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I am trying to implement MLS method of measuring impulse responses. There is an article describing the method: http://www.commsp.ee.ic.ac.uk/~mrt102/projects/mls.... As I understand, to get an impulse response of a system I need to calculate cross-calculation of input signal - MLS and output signal of a system.

I tried to do measurements on simple lowpass RC-filter. The result I get is strange, it is a noisy signal that does not look like lowpass filter signal response. I tried to use convolution and circular correlation but it didn't help.

I suspect the problem is related with calculation methods. I calculate correlation using the convolution theorem that allows to calculate convolution using Fourier transforms of signals. But, the article describes Walsh-Hadamard transform to use in the method.

Also I checked the form of MLS, the generated signal is correct, but I am not sure should it be periodic or not.

My questions are:

Can I get wrong results because I don't use Walsh-Hadamard transform during calculations?

Could you, please, give a sample of code in Matlab or Python that calculate correlation using Walsh-Hadamard transform?

Can there be other sources of problems, for example, distortion related with periodicity of MLS-signal?

Thank you in advance.

P.S. I can show screnshots of wrong impulse responses I got if it is required.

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  • $\begingroup$ Why not Google search this code example tinyurl.com/c4z8xxv8 $\endgroup$
    – Juha P
    Apr 10 at 6:40
  • $\begingroup$ What is MLS? What is the system? Please include some details in your question instead of expecting readers to check an external link for relevant data. $\endgroup$ Apr 10 at 15:13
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The link provided as a reference is broken. But, regardless of what the OP's source says, the Walsh-Hadamard transform method (multiply the data vector with a $2^n\times 2^n$ Hadamard matrix $H_n$ in Sylvester form $$ H_n = \left[\begin{matrix} H_{n-1} & H_{n-1}\\ H_{n-1} & -H_{n-1}\end{matrix}\right]$$ does not give the cross-correlation of the data vector with a binary maximum-length linear feedback shift register sequence (presumably the MLS referred to by the OP) of period $2^n-1$. It is possible to permute the data vector entries to get a close approximation of the result, indeed even the exact result, of the desired cross-correlation, but just applying the Walsh-Hadamard transform to the unpermuted data vector results in garbage, as the OP has discovered.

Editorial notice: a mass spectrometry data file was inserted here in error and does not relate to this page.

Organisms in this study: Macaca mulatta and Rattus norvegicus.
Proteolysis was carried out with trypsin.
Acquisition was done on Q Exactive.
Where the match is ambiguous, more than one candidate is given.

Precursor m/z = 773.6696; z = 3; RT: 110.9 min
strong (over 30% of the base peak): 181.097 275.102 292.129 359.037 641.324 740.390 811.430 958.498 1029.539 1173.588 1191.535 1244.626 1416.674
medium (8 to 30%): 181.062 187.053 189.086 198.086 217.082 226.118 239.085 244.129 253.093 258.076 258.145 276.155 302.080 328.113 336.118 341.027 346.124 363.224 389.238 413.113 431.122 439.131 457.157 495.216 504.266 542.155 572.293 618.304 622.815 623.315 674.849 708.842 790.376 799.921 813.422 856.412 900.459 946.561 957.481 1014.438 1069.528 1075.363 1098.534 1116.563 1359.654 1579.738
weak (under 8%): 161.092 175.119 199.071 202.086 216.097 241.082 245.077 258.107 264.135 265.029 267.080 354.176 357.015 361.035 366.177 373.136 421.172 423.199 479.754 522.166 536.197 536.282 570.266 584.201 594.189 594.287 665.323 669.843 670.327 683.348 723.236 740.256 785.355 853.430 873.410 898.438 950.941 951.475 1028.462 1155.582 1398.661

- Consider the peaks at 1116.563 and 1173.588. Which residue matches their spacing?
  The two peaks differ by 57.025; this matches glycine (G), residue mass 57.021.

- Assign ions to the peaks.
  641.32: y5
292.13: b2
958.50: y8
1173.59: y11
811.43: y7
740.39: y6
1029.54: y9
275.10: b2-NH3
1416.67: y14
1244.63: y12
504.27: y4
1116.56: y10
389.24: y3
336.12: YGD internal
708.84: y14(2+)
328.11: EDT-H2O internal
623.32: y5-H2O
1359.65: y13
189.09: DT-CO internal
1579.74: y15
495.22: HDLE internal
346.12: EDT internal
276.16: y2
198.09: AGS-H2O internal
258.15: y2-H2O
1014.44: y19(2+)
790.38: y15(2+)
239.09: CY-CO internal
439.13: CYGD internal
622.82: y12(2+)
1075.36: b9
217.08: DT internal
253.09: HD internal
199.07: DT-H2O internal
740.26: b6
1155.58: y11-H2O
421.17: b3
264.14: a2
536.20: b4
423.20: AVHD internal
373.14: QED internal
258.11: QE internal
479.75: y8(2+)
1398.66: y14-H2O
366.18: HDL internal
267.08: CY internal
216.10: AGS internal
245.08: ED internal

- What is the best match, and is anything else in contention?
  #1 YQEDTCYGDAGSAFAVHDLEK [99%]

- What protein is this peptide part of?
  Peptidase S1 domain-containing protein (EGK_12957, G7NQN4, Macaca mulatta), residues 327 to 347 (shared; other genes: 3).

A description of how the MLS method works can be found in this answer of mine. The necessary permutations to make the Walsh-Hadamard transform method work are probably there somewhere on this forum.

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  • $\begingroup$ Thank you very much. Also I'd like to ask a few questions more. Is calculating using Walsh-Hadamard transform mandatory? Can't I just calculate cross-correlation between output and MLS and get periodic impulse response? $\endgroup$
    – Vadim
    Apr 10 at 19:19
  • $\begingroup$ "Can't I just calculate cross-correlation between output and MLS and get periodic impulse response?" Sure you can, but be absolutely sure that you are using the raw unadulterated definition of cross-correlation , and none of this nonsense of doing circular convolution via FFTs and so on. Ignore everything you read after the definition of $R_{x,y}(t)$ or $R_{x,y}[k]$ as the integral or sum of a bunch of terms that look like $x(\tau)y(t+\tau) d\tau$ or $x[n]y[n+k]$, especially stuff saying "Hey, lookit! We can calculate these by taking Fourier transforms, multiplying, and inverting!" $\endgroup$ Apr 10 at 19:32
  • $\begingroup$ Do I understand correctly, I can't use the convolution theorem (that uses exactly FFT) to calculate cross-correlation? $\endgroup$
    – Vadim
    Apr 10 at 19:49